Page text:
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STSS: Flesh Eating Bacteria Spreads in Japan

Japan is facing an increase in cases of streptococcal toxic shock syndrome (STSS), a rare but severe bacterial infection that can rapidly become fatal. As of June 2, 2024, the Japanese Health Ministry has reported a record 977 cases, surpassing last year’s previous peak of 941 cases. This outbreak has already resulted in 77 deaths between January and March.

STSS: Flesh Eating Bacteria Spreads in Japan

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Japan’s Health Ministry has documented 977 STSS cases as of June 2, 2024, already exceeding last year’s highest count since records began in 1999.

The infection has a high mortality rate with up to 30% of those infected succumbing to the illness. In the first quarter of 2024 alone, 77 fatalities were reported.

The previous record for STSS cases was set in 2023 with 941 infections and 97 deaths, the second-highest number of fatalities within a six-year span.

STSS is primarily caused by Group A Streptococcus (GAS) bacteria known for common illnesses like strep throat but can also lead to severe, invasive infections.

Initial symptoms include fever, muscle pain and vomiting, quickly escalating to critical conditions like low blood pressure, organ failure and shock.

STSS can be fatal within 48 hours. Professor Ken Kikuchi from Tokyo Women’s Medical University noted that symptoms like limb swelling can progress dramatically often leading to death if not treated.

Experts including Professor Kikuchi suggest that the relaxation of COVID-19 restrictions may have played a role. The lack of regular exposure to bacteria during the pandemic could have weakened the population’s immune response.

Although STSS can affect individuals of all ages, it is particularly dangerous for those over 50 or with underlying health conditions such as cancer or diabetes.

The CDC highlights that open wounds or recent surgeries increase the risk of contracting STSS.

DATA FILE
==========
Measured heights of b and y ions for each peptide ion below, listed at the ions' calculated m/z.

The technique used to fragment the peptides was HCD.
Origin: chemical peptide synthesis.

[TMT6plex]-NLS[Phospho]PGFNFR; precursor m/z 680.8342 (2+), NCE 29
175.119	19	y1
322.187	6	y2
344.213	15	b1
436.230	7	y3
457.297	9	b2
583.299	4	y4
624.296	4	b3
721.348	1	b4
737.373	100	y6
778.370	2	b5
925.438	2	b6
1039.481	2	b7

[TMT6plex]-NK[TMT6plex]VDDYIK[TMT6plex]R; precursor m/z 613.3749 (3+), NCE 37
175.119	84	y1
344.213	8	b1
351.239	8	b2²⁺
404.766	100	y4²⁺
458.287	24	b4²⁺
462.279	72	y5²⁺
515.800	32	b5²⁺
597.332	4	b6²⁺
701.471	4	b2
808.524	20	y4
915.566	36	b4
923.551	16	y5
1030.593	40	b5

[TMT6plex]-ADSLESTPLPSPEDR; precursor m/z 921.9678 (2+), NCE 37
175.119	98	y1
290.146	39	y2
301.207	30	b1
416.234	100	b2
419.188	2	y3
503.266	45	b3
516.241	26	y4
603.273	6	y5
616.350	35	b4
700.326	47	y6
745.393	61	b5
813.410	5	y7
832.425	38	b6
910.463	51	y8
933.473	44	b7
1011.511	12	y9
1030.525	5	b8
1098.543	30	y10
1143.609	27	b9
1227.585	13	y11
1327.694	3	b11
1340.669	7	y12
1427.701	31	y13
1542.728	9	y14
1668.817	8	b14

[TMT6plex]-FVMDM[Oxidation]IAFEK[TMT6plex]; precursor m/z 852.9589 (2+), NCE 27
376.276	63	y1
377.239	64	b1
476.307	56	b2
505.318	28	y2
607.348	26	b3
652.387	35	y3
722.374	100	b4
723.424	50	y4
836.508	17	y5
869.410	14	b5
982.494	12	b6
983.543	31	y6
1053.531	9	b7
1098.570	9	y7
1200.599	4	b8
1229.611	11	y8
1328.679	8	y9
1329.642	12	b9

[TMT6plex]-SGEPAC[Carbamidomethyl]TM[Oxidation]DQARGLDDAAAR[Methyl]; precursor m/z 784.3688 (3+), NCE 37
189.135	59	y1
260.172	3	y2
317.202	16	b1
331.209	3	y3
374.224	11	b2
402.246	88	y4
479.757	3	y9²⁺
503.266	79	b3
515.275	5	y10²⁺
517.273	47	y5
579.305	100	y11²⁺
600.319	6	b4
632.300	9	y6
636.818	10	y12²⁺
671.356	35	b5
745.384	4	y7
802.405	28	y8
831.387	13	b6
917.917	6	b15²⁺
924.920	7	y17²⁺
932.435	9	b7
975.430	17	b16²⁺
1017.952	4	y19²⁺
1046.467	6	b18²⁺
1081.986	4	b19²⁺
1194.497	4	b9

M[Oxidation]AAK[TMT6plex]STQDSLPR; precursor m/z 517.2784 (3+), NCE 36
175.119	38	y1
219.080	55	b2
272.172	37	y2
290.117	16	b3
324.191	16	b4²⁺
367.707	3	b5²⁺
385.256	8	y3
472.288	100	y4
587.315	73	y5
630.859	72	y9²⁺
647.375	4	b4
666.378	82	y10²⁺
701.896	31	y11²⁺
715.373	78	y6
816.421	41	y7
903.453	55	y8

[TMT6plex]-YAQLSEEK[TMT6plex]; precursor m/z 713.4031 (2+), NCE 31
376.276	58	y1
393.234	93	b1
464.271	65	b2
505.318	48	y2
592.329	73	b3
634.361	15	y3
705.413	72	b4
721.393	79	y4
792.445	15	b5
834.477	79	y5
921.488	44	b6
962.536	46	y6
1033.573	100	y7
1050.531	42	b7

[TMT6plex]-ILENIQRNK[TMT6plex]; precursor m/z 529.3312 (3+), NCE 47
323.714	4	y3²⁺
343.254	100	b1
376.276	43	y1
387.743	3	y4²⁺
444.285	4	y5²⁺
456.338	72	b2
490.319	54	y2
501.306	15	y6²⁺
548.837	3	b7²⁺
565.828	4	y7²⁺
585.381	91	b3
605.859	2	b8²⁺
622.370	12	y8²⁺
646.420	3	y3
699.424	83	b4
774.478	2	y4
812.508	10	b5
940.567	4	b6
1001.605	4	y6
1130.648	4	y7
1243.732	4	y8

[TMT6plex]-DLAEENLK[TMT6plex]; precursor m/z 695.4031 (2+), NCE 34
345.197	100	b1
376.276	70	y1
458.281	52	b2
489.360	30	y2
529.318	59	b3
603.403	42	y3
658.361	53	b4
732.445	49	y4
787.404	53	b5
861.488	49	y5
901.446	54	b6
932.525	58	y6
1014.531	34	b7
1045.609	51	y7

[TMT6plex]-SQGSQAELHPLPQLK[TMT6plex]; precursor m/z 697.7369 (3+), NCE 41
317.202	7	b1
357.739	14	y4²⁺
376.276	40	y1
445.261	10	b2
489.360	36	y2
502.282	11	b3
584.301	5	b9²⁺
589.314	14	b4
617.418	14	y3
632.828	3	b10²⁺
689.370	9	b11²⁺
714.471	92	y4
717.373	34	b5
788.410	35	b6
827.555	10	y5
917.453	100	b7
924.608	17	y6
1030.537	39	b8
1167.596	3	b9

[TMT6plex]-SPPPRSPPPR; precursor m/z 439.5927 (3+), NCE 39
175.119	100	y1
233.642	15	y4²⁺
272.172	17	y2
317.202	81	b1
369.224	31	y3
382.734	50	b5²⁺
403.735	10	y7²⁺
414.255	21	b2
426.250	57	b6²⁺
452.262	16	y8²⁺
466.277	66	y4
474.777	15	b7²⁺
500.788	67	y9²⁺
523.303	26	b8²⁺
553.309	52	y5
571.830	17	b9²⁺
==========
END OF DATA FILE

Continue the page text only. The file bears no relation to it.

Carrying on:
In late 2022, multiple European countries reported a rise in invasive GAS infections including STSS, following the lifting of pandemic-related restrictions.

While children under 10 have been affected in countries like the UK, older adults remain at risk in Japan.

STSS is a severe, life-threatening condition caused by group A Streptococcus bacteria. These bacteria can invade deep tissues and the bloodstream, releasing potent toxins that trigger a dangerous response in the body.

Although group A strep infections are typically mild, like strep throat, they can escalate into serious conditions such as STSS.

The infection usually occurs when the bacteria penetrate the body’s barriers through cuts or wounds, leading to an invasive disease that affects soft tissues and organs.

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This progression can cause necrotizing fasciitis, a spreading infection that destroys muscles, skin and underlying tissue.

Initial symptoms resemble those of common infections like fever, chills, muscle aches, nausea and vomiting. These symptoms can be misleading, leading to delayed diagnosis and treatment.

Within 24 to 48 hours, the disease can progress rapidly causing low blood pressure, accelerated heart rate and breathing difficulties.

Severe symptoms include intense limb pain, swelling, tissue death, organ failure and in some cases, death, particularly in individuals over 50 years old.

Regular hand washing and proper wound care are crucial to prevent the spread of group A strep infections. Covering the mouth when coughing or sneezing can also reduce transmission risks.

Seeking prompt medical attention for any signs of infection can prevent complications. Early intervention is key to stopping the bacteria from advancing to severe conditions like STSS.

Diagnosis involves several laboratory tests including blood tests to detect the presence of group A strep bacteria and assess organ function.

A confirmed diagnosis of STSS is made when the infection is accompanied by low blood pressure and signs of multiple organ failures such as kidney or liver issues.

Treatment typically involves intravenous antibiotics to combat the bacterial infection. This approach helps to kill the bacteria and prevent further spread.

Patients often require additional treatments such as intravenous fluids to stabilize blood pressure and support organ function.

In severe cases, surgical intervention may be necessary to remove infected tissue and prevent the infection from spreading further.

As of June 2, 2024, Japan has reported 977 cases of STSS, already exceeding the total number of cases from the previous year. Tokyo has been particularly affected with the highest number of cases reported.

The majority of cases are among adults over the age of 30 with a concerning mortality rate of around 30%.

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